While patterns of incidence of clinical influenza have been well described, much uncertainty remains over patterns of incidence of infection. The 2009 pandemic provided both the motivation and opportunity to investigate patterns of mild and asymptomatic infection using serological techniques. However, to date, only broad epidemiological patterns have been defined, based on largely cross-sectional study designs with convenience sampling frameworks.
We conducted a paired serological survey of a cohort of households in Hong Kong, recruited using random digit dialing, and gathered data on severe confirmed cases from the public hospital system (>90% inpatient days). Paired sera were obtained from 770 individuals, aged 3 to 103, along with detailed individual-level and household-level risk factors for infection. Also, we extrapolated beyond the period of our study using time series of severe cases and we simulated alternate study designs using epidemiological parameters obtained from our data. Rates of infection during the period of our study decreased substantially with age: for 3-19 years, the attack rate was 39% (31%-49%); 20-39 years, 8.9% (5.3%-14.7%); 40-59 years, 5.3% (3.5%-8.0%); and 60 years or older, 0.77% (0.18%-4.2%). We estimated parameters for a parsimonious model of infection in which a linear age term and the presence of a child in the household were used to predict the log odds of infection. Patterns of symptom reporting suggested that children experienced symptoms more often than adults. The overall rate of confirmed pandemic (H1N1) 2009 influenza (H1N1pdm) deaths was 7.6 (6.2-9.5) per 100,000 infections. However, there was substantial and progressive increase in deaths per 100,000 infections with increasing age from 0.66 (0.65-0.86) for 3-19 years up to 220 (50-4,000) for 60 years and older. Extrapolating beyond the period of our study using rates of severe disease, we estimated that 56% (43%-69%) of 3-19 year olds and 16% (13%-18%) of people overall were infected by the pandemic strain up to the end of January 2010. Using simulation, we found that, during 2009, larger cohorts with shorter follow-up times could have rapidly provided similar data to those presented here.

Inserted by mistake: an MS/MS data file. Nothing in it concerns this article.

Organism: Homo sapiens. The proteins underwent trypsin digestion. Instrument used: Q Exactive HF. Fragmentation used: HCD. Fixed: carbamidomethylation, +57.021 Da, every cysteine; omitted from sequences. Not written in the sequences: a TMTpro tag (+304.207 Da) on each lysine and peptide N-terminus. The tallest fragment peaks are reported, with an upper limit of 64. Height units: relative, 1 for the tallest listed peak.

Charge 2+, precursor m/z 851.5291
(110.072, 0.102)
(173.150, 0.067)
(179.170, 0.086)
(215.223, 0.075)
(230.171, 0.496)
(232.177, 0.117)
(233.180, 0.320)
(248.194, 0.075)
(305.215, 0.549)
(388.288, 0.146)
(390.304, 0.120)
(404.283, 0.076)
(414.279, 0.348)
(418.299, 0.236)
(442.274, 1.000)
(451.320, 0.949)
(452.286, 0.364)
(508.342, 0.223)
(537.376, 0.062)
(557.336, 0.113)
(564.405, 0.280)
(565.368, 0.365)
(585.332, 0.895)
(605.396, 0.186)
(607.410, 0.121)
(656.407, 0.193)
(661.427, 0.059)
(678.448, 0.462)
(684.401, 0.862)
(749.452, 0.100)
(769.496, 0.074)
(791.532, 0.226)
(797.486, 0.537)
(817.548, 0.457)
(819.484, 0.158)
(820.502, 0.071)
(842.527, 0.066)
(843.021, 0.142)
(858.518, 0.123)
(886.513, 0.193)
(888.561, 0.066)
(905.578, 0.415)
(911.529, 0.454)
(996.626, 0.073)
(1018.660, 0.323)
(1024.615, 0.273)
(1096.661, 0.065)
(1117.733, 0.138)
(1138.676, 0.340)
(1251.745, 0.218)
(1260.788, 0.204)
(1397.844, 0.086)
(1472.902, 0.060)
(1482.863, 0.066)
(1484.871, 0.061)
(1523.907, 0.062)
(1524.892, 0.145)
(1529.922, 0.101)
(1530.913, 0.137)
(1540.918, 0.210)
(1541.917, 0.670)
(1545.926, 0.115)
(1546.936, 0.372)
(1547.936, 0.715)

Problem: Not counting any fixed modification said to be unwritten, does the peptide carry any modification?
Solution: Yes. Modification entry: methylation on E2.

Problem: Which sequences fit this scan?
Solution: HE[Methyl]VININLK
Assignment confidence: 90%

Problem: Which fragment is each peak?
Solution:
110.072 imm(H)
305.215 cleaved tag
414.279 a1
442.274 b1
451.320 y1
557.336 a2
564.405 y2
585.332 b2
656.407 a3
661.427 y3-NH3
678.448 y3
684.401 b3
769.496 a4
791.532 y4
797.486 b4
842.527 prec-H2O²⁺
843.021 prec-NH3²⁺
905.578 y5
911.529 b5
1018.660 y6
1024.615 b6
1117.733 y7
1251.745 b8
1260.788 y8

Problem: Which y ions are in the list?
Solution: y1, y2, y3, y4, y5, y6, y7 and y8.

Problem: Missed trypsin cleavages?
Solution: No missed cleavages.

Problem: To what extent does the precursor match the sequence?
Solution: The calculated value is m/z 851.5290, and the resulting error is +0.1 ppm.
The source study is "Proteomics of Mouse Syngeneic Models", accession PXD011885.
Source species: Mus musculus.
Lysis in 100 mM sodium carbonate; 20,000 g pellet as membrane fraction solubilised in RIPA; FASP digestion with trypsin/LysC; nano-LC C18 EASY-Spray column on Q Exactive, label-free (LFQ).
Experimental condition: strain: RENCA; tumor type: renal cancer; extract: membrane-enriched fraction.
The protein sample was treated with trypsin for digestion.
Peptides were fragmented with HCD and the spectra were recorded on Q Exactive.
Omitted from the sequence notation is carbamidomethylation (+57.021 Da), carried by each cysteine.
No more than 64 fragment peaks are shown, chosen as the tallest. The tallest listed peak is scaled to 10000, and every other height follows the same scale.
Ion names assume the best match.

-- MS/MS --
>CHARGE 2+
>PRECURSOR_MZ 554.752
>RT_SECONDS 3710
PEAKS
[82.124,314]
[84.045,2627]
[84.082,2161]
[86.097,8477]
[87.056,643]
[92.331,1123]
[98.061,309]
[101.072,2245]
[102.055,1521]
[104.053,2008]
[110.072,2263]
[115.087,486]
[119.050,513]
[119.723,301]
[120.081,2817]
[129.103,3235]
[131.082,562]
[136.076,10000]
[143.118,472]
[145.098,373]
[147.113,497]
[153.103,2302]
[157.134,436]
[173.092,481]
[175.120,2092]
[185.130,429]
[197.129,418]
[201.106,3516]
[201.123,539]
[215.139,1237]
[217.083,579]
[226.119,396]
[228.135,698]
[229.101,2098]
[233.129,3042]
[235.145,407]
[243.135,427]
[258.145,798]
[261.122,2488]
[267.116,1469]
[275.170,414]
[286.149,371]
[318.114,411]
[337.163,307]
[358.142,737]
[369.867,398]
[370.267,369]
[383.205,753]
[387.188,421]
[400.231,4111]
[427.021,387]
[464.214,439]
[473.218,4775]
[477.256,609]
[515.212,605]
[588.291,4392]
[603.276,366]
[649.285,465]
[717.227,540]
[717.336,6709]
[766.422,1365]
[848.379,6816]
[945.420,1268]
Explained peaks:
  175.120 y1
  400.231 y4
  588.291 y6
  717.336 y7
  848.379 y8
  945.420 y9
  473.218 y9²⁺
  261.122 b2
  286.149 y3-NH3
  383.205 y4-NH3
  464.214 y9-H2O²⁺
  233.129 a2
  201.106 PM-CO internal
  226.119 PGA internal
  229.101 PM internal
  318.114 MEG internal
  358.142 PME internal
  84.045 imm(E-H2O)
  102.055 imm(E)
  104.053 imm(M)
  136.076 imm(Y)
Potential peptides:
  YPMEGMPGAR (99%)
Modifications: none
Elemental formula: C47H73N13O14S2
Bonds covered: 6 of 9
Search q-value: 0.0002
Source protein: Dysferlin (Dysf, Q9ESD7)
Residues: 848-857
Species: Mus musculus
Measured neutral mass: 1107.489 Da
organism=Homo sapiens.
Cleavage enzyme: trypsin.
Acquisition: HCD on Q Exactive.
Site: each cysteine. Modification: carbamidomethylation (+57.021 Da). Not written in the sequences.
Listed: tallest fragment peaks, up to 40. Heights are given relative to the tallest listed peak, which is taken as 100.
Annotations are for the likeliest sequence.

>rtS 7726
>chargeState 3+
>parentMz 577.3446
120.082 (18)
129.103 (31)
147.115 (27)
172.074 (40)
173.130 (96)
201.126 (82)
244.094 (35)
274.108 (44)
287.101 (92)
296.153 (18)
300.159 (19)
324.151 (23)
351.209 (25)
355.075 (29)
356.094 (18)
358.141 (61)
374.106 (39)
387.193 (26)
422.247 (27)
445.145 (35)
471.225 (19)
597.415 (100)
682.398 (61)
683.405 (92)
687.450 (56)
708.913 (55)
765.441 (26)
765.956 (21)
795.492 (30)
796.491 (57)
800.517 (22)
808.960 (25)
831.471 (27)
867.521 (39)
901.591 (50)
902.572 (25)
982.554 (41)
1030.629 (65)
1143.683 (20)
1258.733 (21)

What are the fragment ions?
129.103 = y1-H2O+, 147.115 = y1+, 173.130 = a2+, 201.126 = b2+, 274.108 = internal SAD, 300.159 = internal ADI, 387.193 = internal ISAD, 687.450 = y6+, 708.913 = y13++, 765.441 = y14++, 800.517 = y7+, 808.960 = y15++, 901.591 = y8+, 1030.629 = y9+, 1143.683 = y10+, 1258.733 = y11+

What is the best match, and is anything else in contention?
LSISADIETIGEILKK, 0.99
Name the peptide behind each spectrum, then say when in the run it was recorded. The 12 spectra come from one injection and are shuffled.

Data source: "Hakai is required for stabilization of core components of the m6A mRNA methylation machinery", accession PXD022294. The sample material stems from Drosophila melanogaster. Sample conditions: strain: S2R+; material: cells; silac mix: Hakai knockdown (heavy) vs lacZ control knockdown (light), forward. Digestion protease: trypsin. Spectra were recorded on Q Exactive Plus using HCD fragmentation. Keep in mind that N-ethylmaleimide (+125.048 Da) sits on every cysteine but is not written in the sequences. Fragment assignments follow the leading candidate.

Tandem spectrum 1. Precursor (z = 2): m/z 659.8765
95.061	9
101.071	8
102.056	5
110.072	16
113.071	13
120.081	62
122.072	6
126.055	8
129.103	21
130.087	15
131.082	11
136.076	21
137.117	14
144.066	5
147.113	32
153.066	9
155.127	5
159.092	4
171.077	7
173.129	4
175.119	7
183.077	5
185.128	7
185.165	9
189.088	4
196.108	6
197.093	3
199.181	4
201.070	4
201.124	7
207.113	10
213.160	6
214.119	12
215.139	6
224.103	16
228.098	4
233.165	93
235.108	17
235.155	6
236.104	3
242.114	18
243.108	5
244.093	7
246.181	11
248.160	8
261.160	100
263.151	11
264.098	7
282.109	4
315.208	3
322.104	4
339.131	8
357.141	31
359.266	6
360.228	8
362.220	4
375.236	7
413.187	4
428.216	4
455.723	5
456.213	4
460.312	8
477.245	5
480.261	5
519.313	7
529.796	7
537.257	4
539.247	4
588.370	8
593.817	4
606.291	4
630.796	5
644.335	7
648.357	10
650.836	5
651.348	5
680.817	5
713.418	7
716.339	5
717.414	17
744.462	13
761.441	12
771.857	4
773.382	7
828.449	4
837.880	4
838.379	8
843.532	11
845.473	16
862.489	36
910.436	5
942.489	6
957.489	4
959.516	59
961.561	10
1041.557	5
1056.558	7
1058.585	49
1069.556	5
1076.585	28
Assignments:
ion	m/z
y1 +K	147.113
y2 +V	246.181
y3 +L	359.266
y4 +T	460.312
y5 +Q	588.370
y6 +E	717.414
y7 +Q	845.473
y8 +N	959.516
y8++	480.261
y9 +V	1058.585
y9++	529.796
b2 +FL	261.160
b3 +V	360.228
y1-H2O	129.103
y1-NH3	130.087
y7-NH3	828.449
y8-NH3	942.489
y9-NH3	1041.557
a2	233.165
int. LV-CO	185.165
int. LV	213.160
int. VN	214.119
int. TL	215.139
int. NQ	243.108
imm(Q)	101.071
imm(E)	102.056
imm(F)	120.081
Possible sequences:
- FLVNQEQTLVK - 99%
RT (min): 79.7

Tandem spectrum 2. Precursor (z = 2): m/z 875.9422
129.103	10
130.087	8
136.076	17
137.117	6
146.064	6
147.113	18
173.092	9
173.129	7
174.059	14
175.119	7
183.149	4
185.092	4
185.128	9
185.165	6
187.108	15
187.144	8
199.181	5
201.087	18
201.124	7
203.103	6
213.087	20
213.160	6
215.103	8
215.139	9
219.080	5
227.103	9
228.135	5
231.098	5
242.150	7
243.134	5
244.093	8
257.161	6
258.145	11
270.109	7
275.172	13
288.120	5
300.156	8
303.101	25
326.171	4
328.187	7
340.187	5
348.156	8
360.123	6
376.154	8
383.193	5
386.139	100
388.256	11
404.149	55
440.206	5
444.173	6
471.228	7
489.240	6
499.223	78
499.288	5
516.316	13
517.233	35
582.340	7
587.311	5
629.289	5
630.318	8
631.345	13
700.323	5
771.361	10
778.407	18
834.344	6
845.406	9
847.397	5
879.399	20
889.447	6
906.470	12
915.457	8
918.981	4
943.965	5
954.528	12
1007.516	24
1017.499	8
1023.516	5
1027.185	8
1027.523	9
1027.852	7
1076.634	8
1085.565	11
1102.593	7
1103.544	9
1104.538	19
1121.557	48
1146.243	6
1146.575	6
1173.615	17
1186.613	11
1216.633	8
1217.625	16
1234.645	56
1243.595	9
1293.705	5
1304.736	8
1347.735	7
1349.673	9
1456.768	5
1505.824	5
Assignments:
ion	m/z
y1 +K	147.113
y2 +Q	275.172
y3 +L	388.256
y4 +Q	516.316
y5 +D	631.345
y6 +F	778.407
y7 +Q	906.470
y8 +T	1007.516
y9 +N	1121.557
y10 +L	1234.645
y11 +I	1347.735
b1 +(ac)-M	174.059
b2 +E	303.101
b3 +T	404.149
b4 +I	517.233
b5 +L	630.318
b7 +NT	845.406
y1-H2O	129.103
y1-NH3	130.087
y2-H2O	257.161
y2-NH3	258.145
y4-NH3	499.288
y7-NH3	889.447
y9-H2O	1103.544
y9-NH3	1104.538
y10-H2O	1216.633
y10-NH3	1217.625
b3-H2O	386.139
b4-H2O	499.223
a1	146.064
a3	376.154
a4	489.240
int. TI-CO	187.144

Should H1N1pdm evolve to be more infectious in older adults, average rates of severe disease per infection could be higher in future waves: measuring such changes in severity requires studies similar to that described here. The benefit of effective vaccination against H1N1pdm infection is likely to be substantial for older individuals. Revised pandemic influenza preparedness plans should include prospective serological cohort studies. Many individuals, of all ages, remained susceptible to H1N1pdm after the main 2009 wave in Hong Kong. Please see later in the article for the Editors' Summary.